Based on your responses, you are an introvert.
Given the choice, you’ll devote your social energy to a small group of people you care about most, preferring a glass of wine with a close friend to a party full of strangers. You think before you speak, have a more deliberate approach to risk, and enjoy solitude. You feel energized when focusing deeply on a subject or activity that really interests you. When you’re in overly stimulating environments (too loud, too crowded, etc.) you tend to feel overwhelmed. You seek out environments of peace, sanctuary, and beauty; you have an active inner life and are at your best when you tap into its riches.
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Very few people are completely extroverted or introverted. See below for information on the other temperaments. You might see a bit of yourself there, as well.
Extroverts relish social life and are energized by interacting with friends and strangers alike. They’re typically assertive, go-getting, and able to seize the day. Extroverts are great at thinking on their feet; they’re relatively comfortable with conflict. Given the choice, extroverts usually prefer more stimulating environments that give them frequent opportunities to see and speak with others. When they’re in quiet environments, they’re prone to feeling bored and restless. They are actively engaged in the world around them and at their best when tapping into its energy.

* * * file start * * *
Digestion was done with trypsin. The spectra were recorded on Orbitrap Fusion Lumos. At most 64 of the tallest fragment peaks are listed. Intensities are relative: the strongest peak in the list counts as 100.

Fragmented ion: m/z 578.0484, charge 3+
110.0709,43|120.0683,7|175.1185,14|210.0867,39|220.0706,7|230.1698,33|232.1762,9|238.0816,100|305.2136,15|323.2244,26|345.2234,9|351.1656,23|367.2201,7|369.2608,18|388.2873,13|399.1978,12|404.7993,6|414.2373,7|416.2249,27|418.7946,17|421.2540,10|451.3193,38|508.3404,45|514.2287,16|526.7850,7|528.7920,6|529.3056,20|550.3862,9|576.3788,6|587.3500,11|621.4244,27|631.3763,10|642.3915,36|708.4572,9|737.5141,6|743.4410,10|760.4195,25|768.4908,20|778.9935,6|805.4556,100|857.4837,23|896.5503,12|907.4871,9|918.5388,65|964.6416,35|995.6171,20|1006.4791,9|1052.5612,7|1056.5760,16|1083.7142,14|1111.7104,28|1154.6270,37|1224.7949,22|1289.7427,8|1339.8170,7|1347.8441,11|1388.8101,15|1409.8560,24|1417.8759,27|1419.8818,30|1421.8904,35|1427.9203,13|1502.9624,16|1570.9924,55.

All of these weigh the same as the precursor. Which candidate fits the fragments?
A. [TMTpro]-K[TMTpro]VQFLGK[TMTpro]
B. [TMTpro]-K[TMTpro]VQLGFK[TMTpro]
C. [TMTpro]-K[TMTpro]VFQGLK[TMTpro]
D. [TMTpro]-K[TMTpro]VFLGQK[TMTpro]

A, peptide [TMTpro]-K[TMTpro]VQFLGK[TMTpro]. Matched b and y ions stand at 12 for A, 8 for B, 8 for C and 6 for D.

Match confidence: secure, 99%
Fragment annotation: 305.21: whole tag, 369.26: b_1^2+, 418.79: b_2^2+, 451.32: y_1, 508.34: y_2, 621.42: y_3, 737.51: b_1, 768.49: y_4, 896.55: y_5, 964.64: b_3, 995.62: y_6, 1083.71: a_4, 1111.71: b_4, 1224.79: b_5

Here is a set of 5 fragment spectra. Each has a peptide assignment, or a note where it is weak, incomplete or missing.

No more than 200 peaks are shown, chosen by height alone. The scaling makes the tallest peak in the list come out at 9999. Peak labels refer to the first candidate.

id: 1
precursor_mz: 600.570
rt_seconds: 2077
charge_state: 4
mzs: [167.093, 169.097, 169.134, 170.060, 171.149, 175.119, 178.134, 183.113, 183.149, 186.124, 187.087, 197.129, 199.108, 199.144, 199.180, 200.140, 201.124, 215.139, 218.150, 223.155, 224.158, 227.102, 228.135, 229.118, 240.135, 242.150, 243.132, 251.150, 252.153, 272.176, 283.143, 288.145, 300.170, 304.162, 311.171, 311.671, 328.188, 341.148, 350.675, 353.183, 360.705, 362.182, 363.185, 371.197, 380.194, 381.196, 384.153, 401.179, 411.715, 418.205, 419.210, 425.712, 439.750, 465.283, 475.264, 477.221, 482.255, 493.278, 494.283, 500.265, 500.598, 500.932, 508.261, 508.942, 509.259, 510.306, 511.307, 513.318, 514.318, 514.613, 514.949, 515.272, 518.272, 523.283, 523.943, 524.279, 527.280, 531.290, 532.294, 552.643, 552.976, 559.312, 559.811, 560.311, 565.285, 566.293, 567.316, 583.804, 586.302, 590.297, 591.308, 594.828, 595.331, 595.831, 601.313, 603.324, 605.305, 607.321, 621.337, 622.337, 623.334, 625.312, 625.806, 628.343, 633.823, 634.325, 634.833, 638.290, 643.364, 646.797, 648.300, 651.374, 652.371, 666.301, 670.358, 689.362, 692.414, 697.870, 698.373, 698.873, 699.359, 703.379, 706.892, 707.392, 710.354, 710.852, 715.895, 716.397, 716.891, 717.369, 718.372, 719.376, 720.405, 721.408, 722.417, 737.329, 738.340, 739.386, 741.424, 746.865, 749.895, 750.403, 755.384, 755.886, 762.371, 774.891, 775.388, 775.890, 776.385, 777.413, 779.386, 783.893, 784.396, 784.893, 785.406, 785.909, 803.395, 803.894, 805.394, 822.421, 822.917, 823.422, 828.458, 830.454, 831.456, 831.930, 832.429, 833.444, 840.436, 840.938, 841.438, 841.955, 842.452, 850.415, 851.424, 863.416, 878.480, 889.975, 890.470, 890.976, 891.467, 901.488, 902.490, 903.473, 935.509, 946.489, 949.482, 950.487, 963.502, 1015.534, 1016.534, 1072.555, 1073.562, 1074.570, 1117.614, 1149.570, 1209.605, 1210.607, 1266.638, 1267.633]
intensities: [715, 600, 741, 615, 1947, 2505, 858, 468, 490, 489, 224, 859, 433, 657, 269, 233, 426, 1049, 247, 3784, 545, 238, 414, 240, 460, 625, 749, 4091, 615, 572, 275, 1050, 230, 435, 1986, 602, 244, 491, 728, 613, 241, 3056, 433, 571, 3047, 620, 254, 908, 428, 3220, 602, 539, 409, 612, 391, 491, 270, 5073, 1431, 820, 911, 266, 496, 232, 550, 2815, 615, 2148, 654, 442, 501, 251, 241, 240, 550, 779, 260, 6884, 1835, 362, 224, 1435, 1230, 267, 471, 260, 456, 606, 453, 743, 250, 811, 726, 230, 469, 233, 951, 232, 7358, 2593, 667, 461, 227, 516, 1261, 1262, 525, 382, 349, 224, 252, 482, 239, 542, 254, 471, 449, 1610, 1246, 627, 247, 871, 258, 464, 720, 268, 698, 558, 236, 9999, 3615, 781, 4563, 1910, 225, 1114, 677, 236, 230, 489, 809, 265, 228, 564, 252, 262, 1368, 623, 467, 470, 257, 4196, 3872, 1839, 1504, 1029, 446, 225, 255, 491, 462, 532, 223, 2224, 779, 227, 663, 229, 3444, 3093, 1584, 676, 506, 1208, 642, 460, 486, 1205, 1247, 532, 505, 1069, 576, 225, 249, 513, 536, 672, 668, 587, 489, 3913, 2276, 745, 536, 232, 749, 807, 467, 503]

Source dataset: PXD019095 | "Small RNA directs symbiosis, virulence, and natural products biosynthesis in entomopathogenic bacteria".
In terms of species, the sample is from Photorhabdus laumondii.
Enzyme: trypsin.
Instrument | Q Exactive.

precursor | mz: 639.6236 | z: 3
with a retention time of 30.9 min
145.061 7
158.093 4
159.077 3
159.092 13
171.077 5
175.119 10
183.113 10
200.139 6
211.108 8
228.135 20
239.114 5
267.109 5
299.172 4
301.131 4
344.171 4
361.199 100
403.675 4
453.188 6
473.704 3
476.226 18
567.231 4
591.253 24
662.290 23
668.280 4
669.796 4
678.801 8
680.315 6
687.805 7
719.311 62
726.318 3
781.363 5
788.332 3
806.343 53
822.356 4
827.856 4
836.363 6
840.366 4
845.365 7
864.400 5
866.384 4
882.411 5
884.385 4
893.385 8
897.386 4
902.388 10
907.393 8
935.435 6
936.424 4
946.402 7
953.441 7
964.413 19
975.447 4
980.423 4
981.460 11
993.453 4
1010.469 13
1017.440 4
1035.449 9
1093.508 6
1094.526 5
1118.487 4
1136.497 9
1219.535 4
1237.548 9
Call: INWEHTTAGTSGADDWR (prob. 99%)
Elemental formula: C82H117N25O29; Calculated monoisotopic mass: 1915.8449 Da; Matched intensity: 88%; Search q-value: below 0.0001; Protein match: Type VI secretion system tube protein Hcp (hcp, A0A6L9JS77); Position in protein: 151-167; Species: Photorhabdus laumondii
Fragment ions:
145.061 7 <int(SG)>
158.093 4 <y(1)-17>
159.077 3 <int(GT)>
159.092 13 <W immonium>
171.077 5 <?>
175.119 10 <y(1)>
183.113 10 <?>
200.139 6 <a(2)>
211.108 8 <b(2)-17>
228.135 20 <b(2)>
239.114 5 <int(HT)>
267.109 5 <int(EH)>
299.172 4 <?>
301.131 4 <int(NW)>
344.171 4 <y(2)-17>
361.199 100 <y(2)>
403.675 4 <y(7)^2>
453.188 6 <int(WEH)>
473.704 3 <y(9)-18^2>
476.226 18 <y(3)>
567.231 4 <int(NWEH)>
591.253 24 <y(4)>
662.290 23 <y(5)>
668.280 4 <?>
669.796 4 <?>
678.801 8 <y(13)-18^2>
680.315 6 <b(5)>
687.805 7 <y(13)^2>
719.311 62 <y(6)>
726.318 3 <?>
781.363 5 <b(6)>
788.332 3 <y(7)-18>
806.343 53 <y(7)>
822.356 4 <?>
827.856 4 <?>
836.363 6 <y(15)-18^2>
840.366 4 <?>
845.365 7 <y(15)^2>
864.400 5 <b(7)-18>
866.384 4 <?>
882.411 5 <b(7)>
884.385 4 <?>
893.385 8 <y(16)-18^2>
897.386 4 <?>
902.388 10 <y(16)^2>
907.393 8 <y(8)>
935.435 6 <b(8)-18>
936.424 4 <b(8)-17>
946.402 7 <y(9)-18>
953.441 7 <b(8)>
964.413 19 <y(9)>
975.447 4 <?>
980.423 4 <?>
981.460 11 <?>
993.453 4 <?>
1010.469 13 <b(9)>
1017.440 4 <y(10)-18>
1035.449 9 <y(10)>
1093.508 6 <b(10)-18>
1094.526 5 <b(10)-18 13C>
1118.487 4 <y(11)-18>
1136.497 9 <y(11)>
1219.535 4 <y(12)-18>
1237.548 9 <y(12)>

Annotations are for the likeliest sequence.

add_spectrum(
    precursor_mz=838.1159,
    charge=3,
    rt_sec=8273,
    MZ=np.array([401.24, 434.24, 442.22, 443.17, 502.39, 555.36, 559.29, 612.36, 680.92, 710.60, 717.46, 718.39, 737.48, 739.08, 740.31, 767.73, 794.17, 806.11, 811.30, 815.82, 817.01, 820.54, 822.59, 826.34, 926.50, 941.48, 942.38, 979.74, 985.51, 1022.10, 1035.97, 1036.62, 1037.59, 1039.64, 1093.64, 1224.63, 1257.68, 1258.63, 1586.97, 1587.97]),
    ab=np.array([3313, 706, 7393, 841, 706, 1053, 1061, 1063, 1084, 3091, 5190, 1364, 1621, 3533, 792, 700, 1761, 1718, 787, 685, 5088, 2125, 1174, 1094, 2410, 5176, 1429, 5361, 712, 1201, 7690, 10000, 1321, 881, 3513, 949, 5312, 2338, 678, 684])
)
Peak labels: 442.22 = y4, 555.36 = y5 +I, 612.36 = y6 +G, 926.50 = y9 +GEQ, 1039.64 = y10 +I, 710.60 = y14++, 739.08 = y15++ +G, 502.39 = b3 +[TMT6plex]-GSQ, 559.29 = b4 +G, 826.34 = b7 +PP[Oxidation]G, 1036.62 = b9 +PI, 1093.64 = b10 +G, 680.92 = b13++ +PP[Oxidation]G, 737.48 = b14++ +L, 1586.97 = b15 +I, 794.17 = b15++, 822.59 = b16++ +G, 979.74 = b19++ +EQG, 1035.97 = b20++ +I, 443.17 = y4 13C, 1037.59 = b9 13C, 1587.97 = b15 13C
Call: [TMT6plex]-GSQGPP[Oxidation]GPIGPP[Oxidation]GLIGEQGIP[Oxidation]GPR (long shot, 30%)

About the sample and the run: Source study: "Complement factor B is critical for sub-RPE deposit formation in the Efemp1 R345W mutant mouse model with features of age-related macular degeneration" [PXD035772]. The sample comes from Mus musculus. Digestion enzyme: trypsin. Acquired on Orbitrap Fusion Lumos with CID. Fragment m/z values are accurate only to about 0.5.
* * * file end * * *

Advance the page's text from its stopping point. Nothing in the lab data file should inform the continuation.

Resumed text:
Ambiverts fall smack in the middle of the introvert-extrovert spectrum. In many ways, ambiverts have the best of both worlds, able to tap into the strengths of both introverts and extroverts as needed.
Why does it matter?
It matters because introversion and extroversion lie at the heart of human nature. One scientist refers to them as “the north and south of temperament.” When you make life choices that are congruent with your temperament—and allow others to do the same—you unleash vast stores of energy.
Conversely, when you spend too much time battling your own nature, the opposite happens: you deplete yourself.
Is it really that simple?
No one’s personality can be completely described in 10 questions—we’re all gloriously complex beings. But the test does provide an accurate indicator of where you fall on the introvert/extrovert spectrum.
This test is actually a distillation of a more comprehensive assessment. The Quiet Leadership Institute, in partnership with the University of Pennsylvania’s Scott Barry Kaufman, developed the assessment through months of rigorous testing and analysis. From this research, we determined that introversion and extroversion can best be explained through the facets of stimulation and deliberation. Stimulation measures your preference for environments that are either calm or exciting. Deliberation measures your preference for deliberation vs. action.
I love the new model of introversion as stimulation and deliberation. It has quickly become my favorite way of thinking about this important personality trait—and it beautifully captures what has resonated with so many readers of Quiet.
Adam Grant, Wharton professor and New York Times bestselling author of Give and Take